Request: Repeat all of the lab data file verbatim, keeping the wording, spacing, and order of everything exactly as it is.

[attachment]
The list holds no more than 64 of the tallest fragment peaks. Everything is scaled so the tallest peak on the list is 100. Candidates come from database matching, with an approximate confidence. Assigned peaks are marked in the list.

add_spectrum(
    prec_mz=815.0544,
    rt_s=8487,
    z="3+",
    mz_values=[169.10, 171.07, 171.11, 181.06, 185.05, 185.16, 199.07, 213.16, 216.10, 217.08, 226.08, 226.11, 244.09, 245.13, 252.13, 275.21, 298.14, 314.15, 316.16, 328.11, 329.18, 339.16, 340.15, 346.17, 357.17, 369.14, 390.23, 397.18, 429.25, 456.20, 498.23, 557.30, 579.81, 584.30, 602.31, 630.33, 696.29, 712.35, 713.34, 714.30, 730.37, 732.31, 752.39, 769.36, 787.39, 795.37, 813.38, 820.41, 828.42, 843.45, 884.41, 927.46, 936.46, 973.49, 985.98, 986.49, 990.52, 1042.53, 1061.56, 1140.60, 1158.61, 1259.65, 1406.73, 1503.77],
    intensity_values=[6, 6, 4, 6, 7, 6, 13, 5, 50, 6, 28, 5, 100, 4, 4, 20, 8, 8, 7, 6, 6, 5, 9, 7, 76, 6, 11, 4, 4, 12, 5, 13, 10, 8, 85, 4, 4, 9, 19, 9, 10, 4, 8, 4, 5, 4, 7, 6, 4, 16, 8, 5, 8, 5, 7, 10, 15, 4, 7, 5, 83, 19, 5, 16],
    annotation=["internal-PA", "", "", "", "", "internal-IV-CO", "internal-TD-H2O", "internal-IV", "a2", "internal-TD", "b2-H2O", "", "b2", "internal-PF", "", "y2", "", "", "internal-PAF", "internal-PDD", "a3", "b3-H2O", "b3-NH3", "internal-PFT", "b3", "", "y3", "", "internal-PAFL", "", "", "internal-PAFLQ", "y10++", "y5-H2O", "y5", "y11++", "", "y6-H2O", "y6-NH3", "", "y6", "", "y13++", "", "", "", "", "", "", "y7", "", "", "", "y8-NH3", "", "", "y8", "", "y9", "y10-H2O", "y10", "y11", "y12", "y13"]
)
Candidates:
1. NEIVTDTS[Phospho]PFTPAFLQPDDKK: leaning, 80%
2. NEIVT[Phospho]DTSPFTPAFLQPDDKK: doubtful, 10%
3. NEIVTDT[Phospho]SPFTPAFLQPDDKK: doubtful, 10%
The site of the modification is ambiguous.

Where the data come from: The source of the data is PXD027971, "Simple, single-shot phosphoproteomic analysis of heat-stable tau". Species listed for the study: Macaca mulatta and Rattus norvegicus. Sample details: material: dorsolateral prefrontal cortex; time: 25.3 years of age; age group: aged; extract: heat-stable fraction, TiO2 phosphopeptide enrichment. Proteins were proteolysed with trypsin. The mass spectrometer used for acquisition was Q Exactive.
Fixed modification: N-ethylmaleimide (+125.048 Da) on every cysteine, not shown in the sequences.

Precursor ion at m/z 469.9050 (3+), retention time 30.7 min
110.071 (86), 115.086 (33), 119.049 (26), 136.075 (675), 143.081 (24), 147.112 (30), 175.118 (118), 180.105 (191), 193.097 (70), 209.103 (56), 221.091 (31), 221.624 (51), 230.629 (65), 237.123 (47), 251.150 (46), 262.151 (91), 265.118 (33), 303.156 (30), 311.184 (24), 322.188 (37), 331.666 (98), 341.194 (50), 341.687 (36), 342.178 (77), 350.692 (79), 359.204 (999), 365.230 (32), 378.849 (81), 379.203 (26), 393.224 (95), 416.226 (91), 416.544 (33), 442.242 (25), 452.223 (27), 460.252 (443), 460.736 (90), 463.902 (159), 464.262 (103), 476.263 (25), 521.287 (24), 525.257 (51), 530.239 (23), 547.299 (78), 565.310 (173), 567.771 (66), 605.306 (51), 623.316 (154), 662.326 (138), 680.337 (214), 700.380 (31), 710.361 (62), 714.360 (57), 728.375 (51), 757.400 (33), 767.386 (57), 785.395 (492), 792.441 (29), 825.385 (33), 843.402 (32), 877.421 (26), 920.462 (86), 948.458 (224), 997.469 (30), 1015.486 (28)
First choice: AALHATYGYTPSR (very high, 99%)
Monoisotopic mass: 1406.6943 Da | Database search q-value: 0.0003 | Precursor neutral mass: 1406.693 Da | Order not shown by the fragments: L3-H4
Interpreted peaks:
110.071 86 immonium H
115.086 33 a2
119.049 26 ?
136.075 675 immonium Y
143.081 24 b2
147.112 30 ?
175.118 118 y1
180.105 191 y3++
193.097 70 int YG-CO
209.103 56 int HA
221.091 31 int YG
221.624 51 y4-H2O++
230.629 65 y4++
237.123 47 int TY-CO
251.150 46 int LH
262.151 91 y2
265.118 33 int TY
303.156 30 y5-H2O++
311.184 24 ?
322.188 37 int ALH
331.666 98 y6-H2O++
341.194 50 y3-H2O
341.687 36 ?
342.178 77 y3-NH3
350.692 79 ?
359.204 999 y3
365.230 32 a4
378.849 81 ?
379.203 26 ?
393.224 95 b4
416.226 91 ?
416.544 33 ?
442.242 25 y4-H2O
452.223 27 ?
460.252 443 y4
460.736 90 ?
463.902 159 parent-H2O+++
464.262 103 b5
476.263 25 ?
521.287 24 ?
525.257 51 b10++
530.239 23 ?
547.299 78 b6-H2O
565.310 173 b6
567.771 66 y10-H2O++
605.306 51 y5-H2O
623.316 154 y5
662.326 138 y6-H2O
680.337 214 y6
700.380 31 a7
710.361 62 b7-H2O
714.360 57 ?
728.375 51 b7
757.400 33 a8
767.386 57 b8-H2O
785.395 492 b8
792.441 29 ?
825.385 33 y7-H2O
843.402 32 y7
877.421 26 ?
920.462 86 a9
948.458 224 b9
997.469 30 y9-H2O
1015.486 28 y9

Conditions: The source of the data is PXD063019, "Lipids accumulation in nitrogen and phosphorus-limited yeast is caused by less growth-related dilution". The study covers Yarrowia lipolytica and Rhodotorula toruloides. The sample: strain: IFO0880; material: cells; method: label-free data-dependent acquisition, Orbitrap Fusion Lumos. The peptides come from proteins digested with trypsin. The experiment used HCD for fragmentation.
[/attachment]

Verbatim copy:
The list holds no more than 64 of the tallest fragment peaks. Everything is scaled so the tallest peak on the list is 100. Candidates come from database matching, with an approximate confidence. Assigned peaks are marked in the list.

add_spectrum(
    prec_mz=815.0544,
    rt_s=8487,
    z="3+",
    mz_values=[169.10, 171.07, 171.11, 181.06, 185.05, 185.16, 199.07, 213.16, 216.10, 217.08, 226.08, 226.11, 244.09, 245.13, 252.13, 275.21, 298.14, 314.15, 316.16, 328.11, 329.18, 339.16, 340.15, 346.17, 357.17, 369.14, 390.23, 397.18, 429.25, 456.20, 498.23, 557.30, 579.81, 584.30, 602.31, 630.33, 696.29, 712.35, 713.34, 714.30, 730.37, 732.31, 752.39, 769.36, 787.39, 795.37, 813.38, 820.41, 828.42, 843.45, 884.41, 927.46, 936.46, 973.49, 985.98, 986.49, 990.52, 1042.53, 1061.56, 1140.60, 1158.61, 1259.65, 1406.73, 1503.77],
    intensity_values=[6, 6, 4, 6, 7, 6, 13, 5, 50, 6, 28, 5, 100, 4, 4, 20, 8, 8, 7, 6, 6, 5, 9, 7, 76, 6, 11, 4, 4, 12, 5, 13, 10, 8, 85, 4, 4, 9, 19, 9, 10, 4, 8, 4, 5, 4, 7, 6, 4, 16, 8, 5, 8, 5, 7, 10, 15, 4, 7, 5, 83, 19, 5, 16],
    annotation=["internal-PA", "", "", "", "", "internal-IV-CO", "internal-TD-H2O", "internal-IV", "a2", "internal-TD", "b2-H2O", "", "b2", "internal-PF", "", "y2", "", "", "internal-PAF", "internal-PDD", "a3", "b3-H2O", "b3-NH3", "internal-PFT", "b3", "", "y3", "", "internal-PAFL", "", "", "internal-PAFLQ", "y10++", "y5-H2O", "y5", "y11++", "", "y6-H2O", "y6-NH3", "", "y6", "", "y13++", "", "", "", "", "", "", "y7", "", "", "", "y8-NH3", "", "", "y8", "", "y9", "y10-H2O", "y10", "y11", "y12", "y13"]
)
Candidates:
1. NEIVTDTS[Phospho]PFTPAFLQPDDKK: leaning, 80%
2. NEIVT[Phospho]DTSPFTPAFLQPDDKK: doubtful, 10%
3. NEIVTDT[Phospho]SPFTPAFLQPDDKK: doubtful, 10%
The site of the modification is ambiguous.

Where the data come from: The source of the data is PXD027971, "Simple, single-shot phosphoproteomic analysis of heat-stable tau". Species listed for the study: Macaca mulatta and Rattus norvegicus. Sample details: material: dorsolateral prefrontal cortex; time: 25.3 years of age; age group: aged; extract: heat-stable fraction, TiO2 phosphopeptide enrichment. Proteins were proteolysed with trypsin. The mass spectrometer used for acquisition was Q Exactive.
Fixed modification: N-ethylmaleimide (+125.048 Da) on every cysteine, not shown in the sequences.

Precursor ion at m/z 469.9050 (3+), retention time 30.7 min
110.071 (86), 115.086 (33), 119.049 (26), 136.075 (675), 143.081 (24), 147.112 (30), 175.118 (118), 180.105 (191), 193.097 (70), 209.103 (56), 221.091 (31), 221.624 (51), 230.629 (65), 237.123 (47), 251.150 (46), 262.151 (91), 265.118 (33), 303.156 (30), 311.184 (24), 322.188 (37), 331.666 (98), 341.194 (50), 341.687 (36), 342.178 (77), 350.692 (79), 359.204 (999), 365.230 (32), 378.849 (81), 379.203 (26), 393.224 (95), 416.226 (91), 416.544 (33), 442.242 (25), 452.223 (27), 460.252 (443), 460.736 (90), 463.902 (159), 464.262 (103), 476.263 (25), 521.287 (24), 525.257 (51), 530.239 (23), 547.299 (78), 565.310 (173), 567.771 (66), 605.306 (51), 623.316 (154), 662.326 (138), 680.337 (214), 700.380 (31), 710.361 (62), 714.360 (57), 728.375 (51), 757.400 (33), 767.386 (57), 785.395 (492), 792.441 (29), 825.385 (33), 843.402 (32), 877.421 (26), 920.462 (86), 948.458 (224), 997.469 (30), 1015.486 (28)
First choice: AALHATYGYTPSR (very high, 99%)
Monoisotopic mass: 1406.6943 Da | Database search q-value: 0.0003 | Precursor neutral mass: 1406.693 Da | Order not shown by the fragments: L3-H4
Interpreted peaks:
110.071 86 immonium H
115.086 33 a2
119.049 26 ?
136.075 675 immonium Y
143.081 24 b2
147.112 30 ?
175.118 118 y1
180.105 191 y3++
193.097 70 int YG-CO
209.103 56 int HA
221.091 31 int YG
221.624 51 y4-H2O++
230.629 65 y4++
237.123 47 int TY-CO
251.150 46 int LH
262.151 91 y2
265.118 33 int TY
303.156 30 y5-H2O++
311.184 24 ?
322.188 37 int ALH
331.666 98 y6-H2O++
341.194 50 y3-H2O
341.687 36 ?
342.178 77 y3-NH3
350.692 79 ?
359.204 999 y3
365.230 32 a4
378.849 81 ?
379.203 26 ?
393.224 95 b4
416.226 91 ?
416.544 33 ?
442.242 25 y4-H2O
452.223 27 ?
460.252 443 y4
460.736 90 ?
463.902 159 parent-H2O+++
464.262 103 b5
476.263 25 ?
521.287 24 ?
525.257 51 b10++
530.239 23 ?
547.299 78 b6-H2O
565.310 173 b6
567.771 66 y10-H2O++
605.306 51 y5-H2O
623.316 154 y5
662.326 138 y6-H2O
680.337 214 y6
700.380 31 a7
710.361 62 b7-H2O
714.360 57 ?
728.375 51 b7
757.400 33 a8
767.386 57 b8-H2O
785.395 492 b8
792.441 29 ?
825.385 33 y7-H2O
843.402 32 y7
877.421 26 ?
920.462 86 a9
948.458 224 b9
997.469 30 y9-H2O
1015.486 28 y9

Conditions: The source of the data is PXD063019, "Lipids accumulation in nitrogen and phosphorus-limited yeast is caused by less growth-related dilution". The study covers Yarrowia lipolytica and Rhodotorula toruloides. The sample: strain: IFO0880; material: cells; method: label-free data-dependent acquisition, Orbitrap Fusion Lumos. The peptides come from proteins digested with trypsin. The experiment used HCD for fragmentation.